The hours, p.18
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       The Hours, p.18

           Michael Cunningham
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  wiches on brown bread, and endive leaves touched at their stem ends with discrete smears of goat cheese and chopped walnuts. There are shallow bowls full of raw vegetables. And there is, in its earthenware dish, the crab casserole Clarissa made herself, for Richard, because it was his favorite.

  ‘‘My god,’’ Clarissa says. ‘‘Look at all this.’’

  ‘‘We were expecting fifty people,’’ Sally says.

  They stand for a moment, the three of them, before the plates heaped with food. The food feels pristine, untouchable; it could be a display of relics. It seems, briefly, to Clarissa, that the food—that most perishable of entities—will remain here after she and the others have disappeared; after all of them, even Julia, have died. Clarissa imagines the food still here, still fresh somehow, untouched, as she and the others leave these rooms, one by one, forever.

  Sally takes Clarissa’s head in her hands. She kisses Clarissa’s forehead firmly and competently, in a way that reminds Clarissa of putting a stamp on a letter.

  ‘‘Let’s feed everybody and go to bed,’’ she says softly, close to Clarissa’s ear. ‘‘It’s time for this day to be over.’’

  Clarissa squeezes Sally’s shoulder. She would say, ‘‘I love you,’’ but of course Sally knows. Sally returns the pressure on Clarissa’s upper arm.

  ‘‘Yes,’’ Clarissa says. ‘‘It’s time.’’

  It seems, at that moment, that Richard begins truly to leave the world. To Clarissa it is an almost physical sensation, a gentle but irreversible pulling-away, like a blade of grass being drawn out of the ground. Soon Clarissa will sleep, soon everyone who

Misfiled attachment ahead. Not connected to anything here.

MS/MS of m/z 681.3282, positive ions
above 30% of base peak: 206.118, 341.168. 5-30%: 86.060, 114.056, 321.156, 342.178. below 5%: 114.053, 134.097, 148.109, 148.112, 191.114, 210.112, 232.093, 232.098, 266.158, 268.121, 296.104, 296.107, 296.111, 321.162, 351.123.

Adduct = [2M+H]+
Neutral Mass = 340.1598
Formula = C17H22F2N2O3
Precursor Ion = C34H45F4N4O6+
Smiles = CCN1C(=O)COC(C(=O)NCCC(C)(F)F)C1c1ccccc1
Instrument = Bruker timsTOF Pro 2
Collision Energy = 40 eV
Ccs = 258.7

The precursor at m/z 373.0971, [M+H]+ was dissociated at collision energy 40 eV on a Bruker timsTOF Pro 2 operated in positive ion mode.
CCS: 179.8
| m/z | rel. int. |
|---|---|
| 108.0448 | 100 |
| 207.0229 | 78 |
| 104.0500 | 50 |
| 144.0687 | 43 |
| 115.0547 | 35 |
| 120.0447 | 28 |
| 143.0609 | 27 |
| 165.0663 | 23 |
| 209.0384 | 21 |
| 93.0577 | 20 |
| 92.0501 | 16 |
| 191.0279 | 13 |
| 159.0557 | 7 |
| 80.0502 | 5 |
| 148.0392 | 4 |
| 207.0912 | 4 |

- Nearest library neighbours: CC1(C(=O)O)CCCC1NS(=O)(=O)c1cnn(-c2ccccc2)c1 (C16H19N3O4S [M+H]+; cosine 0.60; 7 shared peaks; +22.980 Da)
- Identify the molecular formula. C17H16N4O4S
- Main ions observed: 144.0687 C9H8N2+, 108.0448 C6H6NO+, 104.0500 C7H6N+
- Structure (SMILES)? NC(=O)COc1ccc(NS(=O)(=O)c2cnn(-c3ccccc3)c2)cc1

knew him will be asleep, and they’ll all wake up tomorrow morning to find that he’s joined the realm of the dead. She wonders if tomorrow morning will mark not only the end of Richard’s earthly life but the beginning of the end of his poetry, too. There are, after all, so many books. Some of them, a handful, are good, and of that handful, only a few survive. It’s possible that the citizens of the future, people not yet born, will want to read Richard’s elegies, his beautifully cadenced laments, his rigorously unsentimental offerings of love and fury, but it’s far more likely that his books will vanish along with almost everything else. Clarissa, the figure in a novel, will vanish, as will Laura Brown, the lost mother, the martyr and fiend.

  Yes, Clarissa thinks, it’s time for the day to be over. We throw our parties; we abandon our families to live alone in Canada; we struggle to write books that do not change the world, despite our gifts and our unstinting efforts, our most extravagant hopes. We live our lives, do whatever we do, and then we sleep—it’s as simple and ordinary as that. A few jump out of windows or drown themselves or take pills; more die by accident; and most of us, the vast majority, are slowly devoured by some disease or, if we’re very fortunate, by time itself. There’s just this for consolation: an hour here or there when our lives seem, against all odds and expectations, to burst open and give us everything we’ve ever imagined, though everyone but children (and perhaps even they) knows these hours will inevitably be followed by others, far darker and more difficult. Still, we cherish the city, the morning; we hope, more than anything, for more.


  Heaven only knows why we love it so.

  Here, then, is the party, still laid; here are the flowers, still fresh; everything ready for the guests, who have turned out to be only four. Forgive us, Richard. It is, in fact, a party, after all. It is a party for the not-yet-dead; for the relatively undamaged; for those who for mysterious reasons have the fortune to be alive.

  It is, in fact, great good fortune.